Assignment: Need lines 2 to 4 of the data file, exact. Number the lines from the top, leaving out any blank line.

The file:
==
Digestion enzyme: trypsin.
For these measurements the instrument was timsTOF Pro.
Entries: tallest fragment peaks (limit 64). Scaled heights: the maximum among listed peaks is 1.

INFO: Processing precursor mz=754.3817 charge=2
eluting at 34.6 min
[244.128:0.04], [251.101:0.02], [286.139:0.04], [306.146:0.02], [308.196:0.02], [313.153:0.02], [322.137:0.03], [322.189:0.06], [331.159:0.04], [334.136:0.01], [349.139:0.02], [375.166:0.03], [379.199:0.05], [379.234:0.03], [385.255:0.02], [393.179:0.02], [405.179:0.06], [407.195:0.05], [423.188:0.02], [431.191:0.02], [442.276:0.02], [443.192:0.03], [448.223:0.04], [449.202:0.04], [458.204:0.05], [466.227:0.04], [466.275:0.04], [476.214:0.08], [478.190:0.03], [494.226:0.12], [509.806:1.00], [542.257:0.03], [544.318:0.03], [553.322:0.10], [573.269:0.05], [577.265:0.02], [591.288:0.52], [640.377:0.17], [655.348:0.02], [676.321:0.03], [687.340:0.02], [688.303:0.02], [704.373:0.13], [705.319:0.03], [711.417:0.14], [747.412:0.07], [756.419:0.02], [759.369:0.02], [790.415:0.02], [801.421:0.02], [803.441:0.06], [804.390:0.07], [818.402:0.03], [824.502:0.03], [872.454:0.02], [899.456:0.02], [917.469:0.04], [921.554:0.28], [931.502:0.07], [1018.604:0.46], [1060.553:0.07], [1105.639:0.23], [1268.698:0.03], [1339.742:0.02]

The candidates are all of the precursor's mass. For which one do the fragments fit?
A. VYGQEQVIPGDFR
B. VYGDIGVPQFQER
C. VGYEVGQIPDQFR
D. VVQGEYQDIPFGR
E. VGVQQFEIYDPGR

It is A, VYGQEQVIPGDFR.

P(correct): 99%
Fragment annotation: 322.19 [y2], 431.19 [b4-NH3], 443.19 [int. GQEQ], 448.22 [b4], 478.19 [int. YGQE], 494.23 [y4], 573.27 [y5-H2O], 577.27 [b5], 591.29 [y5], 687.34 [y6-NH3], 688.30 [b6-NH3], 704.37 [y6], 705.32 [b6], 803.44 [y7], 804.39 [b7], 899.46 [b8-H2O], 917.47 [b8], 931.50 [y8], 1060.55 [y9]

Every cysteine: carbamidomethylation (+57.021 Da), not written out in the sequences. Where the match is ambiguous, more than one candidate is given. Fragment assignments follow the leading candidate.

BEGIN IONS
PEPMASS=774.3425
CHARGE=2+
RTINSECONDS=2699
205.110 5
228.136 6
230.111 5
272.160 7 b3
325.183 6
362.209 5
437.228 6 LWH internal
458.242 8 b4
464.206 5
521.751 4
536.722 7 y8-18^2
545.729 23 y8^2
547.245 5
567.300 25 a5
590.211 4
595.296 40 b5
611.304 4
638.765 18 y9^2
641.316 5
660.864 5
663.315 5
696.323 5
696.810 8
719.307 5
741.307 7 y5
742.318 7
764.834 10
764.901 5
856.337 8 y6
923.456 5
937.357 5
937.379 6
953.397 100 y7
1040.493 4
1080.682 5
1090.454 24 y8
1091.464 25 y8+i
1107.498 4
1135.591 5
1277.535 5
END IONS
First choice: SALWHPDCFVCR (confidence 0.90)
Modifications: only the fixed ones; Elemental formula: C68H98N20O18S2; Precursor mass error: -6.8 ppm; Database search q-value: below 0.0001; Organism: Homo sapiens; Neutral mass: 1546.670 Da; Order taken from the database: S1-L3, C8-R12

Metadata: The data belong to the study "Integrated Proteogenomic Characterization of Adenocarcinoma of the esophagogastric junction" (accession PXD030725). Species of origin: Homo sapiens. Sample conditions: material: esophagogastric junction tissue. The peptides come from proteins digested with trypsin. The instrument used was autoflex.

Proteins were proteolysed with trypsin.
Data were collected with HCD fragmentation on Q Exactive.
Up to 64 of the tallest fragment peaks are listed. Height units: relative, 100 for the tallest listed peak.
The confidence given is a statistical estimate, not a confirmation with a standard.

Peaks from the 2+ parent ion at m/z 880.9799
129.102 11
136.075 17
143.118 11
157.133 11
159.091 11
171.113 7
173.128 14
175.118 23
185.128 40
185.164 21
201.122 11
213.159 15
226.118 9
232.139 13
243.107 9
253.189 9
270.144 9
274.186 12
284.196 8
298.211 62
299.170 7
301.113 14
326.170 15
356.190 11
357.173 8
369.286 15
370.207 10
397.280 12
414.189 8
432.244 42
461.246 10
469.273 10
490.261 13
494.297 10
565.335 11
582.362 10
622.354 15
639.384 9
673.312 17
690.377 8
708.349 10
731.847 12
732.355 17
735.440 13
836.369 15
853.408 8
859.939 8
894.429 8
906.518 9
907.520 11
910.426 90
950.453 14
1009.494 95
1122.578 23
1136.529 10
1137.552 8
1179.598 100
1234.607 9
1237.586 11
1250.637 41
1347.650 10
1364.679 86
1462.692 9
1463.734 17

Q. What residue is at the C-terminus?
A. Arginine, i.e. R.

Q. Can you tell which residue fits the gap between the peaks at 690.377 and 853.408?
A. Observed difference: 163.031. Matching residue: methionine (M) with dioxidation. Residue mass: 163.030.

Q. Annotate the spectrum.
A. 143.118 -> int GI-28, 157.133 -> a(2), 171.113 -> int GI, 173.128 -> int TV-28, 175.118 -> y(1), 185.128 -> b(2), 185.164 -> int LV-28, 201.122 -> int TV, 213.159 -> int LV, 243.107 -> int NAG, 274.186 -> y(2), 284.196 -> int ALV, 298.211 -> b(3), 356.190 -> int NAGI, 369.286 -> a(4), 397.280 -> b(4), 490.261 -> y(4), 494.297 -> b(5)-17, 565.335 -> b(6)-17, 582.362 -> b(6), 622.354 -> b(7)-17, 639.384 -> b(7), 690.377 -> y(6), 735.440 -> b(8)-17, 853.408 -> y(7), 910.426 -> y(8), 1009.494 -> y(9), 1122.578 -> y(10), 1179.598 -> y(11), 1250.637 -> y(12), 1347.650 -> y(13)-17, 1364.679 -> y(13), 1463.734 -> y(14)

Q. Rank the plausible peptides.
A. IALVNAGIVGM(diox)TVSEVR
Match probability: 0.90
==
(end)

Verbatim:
For these measurements the instrument was timsTOF Pro.
Entries: tallest fragment peaks (limit 64). Scaled heights: the maximum among listed peaks is 1.

INFO: Processing precursor mz=754.3817 charge=2